Drawing, then photographing what and where I drew, I accumulated an archive of material for painting. But I also studied history in general. I wanted to know why the people around me hated Machiavelli? I do not! Why the recent translation by George Bull of The Book of the Courtier by Castigliani left out the very lines I was hunting for, to use in my drawing class in Rutgers University’s art conservatory, Mason Gross School of the Arts. In short my life was becoming bound to Italian history. I have given talks at the NYPL library branch: Mulberry Street, in my neighborhood, twice, touching on these subjects and the way church art operates in the social space. I want to make the next talk on the “operative art” of the churches of Milano. Perhaps I may give it in Milano as well.
In the winter of ’18 I spent two weeks in Milano, pulling my suitcase on foot from Stazione Cadorna, around back of il Castello, a via Mercato, arrivo a Piazza Carmine. Fr. René rushed toward me warmly, instantly knowing the lady with the suitcase to be the expected one. I was welcomed into the family of the church prearranged by the Maestro.
© Photo Brera, by J. Jurinek 2019
© Ink drawing-Brera, by Jerilyn Jurinek 2019
For two weeks I drew the piazza life, watching people use ancient stone paths to guide their steps. I saw them in my mind using these stone areas and pathways for pageants in medieval days. I found myself touched by these present time descendents of Renaissance Milano in their current courtly dress for their arts related professions, shopping in their fine stores. With history I escape sharing a view that it is “just fashion” seeing the beauty and grace of heritage. Ah, what relief is history. I bathe my eyes with it, not to mention my soul.
At the end of my stay I gave Fr. René my cash donation, in the ufficio, where old and wooden, it also spoke of modesty, the wealth of art long gone. When he asked about my stay, I brought out the pile of ink drawings, mostly of the piazza. He wanted the one of the church. “This is obviously for us” he said, propping it against the wall, with the other more staid watercolors and renderings made through the years of church restorations.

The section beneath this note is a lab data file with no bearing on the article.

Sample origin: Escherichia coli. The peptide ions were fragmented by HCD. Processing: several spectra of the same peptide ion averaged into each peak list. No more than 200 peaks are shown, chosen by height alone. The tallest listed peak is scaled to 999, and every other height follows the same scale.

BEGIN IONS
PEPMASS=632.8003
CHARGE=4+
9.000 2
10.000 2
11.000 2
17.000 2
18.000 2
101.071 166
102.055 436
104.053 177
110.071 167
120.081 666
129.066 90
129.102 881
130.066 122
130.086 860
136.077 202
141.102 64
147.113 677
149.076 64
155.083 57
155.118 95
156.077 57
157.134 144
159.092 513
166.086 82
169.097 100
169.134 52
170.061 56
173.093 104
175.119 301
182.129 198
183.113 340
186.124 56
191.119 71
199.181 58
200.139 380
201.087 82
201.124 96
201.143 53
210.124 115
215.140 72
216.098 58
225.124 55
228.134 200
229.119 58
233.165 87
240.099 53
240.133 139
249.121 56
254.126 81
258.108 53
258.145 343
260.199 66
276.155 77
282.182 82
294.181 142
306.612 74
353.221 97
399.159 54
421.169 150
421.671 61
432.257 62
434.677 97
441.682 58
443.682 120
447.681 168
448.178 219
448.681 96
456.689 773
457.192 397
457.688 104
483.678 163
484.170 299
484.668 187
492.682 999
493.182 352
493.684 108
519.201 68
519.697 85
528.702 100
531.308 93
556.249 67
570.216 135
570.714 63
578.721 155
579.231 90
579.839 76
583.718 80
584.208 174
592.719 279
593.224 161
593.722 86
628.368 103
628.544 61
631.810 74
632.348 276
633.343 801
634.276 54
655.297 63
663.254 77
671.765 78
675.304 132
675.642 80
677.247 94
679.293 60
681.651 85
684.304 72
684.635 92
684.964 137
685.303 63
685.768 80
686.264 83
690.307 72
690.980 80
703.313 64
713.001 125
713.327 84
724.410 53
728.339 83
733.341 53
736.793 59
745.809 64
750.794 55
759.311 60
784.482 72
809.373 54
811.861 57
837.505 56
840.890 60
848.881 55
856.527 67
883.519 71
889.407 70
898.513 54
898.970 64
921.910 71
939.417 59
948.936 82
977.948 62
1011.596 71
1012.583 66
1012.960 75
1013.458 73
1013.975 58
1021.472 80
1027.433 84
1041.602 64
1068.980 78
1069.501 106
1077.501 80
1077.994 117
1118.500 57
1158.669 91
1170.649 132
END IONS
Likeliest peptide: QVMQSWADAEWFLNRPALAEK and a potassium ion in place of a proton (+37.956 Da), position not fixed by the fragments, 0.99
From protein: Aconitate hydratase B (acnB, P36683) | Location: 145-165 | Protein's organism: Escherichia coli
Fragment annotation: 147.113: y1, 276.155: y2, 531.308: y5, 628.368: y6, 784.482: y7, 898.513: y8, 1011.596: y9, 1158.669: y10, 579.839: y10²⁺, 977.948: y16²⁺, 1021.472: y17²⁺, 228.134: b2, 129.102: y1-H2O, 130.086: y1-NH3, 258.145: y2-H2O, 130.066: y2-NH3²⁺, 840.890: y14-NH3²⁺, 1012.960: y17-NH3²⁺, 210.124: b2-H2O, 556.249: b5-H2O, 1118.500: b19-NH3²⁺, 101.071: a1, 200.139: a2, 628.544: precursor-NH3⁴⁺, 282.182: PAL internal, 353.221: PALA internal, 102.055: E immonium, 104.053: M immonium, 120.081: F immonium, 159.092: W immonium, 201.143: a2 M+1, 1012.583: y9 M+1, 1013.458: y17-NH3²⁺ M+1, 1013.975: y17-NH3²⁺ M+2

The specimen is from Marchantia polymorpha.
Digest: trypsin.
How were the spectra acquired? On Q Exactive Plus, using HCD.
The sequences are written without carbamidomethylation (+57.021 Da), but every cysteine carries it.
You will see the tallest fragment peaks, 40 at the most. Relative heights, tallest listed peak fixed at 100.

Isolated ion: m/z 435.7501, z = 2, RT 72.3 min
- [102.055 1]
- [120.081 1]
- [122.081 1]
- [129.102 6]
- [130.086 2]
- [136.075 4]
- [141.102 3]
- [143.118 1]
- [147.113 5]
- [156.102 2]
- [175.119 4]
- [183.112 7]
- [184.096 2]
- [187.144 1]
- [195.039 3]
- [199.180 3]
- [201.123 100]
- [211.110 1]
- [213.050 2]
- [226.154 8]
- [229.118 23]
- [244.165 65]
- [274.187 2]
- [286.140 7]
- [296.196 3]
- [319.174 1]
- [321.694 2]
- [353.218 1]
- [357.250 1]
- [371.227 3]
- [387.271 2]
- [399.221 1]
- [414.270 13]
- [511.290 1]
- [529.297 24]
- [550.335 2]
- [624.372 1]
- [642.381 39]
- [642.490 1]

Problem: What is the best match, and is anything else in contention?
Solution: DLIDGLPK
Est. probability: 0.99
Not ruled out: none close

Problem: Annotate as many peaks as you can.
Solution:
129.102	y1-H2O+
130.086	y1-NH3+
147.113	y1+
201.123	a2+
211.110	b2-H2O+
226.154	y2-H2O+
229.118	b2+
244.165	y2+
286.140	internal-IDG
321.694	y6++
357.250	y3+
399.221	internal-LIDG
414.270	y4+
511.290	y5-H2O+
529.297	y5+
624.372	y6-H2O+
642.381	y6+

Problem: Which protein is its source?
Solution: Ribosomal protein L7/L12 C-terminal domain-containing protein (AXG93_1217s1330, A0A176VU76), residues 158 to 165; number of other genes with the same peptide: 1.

Then, his curiosity aroused, he sidled over to see the others. He made his “I like this, I don’t like that” pair of piles stating his aesthetic reasoning and chose another ink drawing of a mature but well turned out couple about to enter a store.
© Brera couple ink wash & pen, Ufficio of Santa Maria del Carmine. Milano, 6 in x 8 in, 2019
“Mozart stayed here” he began. “We will tell people you stayed here as well, but…“he hesitated just a little for effect. “You will have to die first.” This most warm and wonderful priest then said the second drawing “makes me smile. I will keep it.“ My donation became one that made us both smile.
One and a half years and the Pandemic later, neither of us has died, and it is rare to smile.
But in the Pandemic art can still speak. It can be seen, if virtually. It can tell of continuity even when we cannot. It can cross borders and oceans when I cannot. It can portray us in new relation gradually as we grow the new sense of what “together” means, like my paintings of modern artists in time- worn historical buildings that we treasure. What I hope for myself is more life in Italy to paint, write and speak what Italy has given to the world. I can “spell it out” in English as well as in paint so new generations can use it. My Italian will be a bit slower but I am still working on it.
©Jerilyn Jurinek in Milano in front of Santa Maria del Carmine, Brera, 2019.
©Jerilyn Jurinek 7/2/2020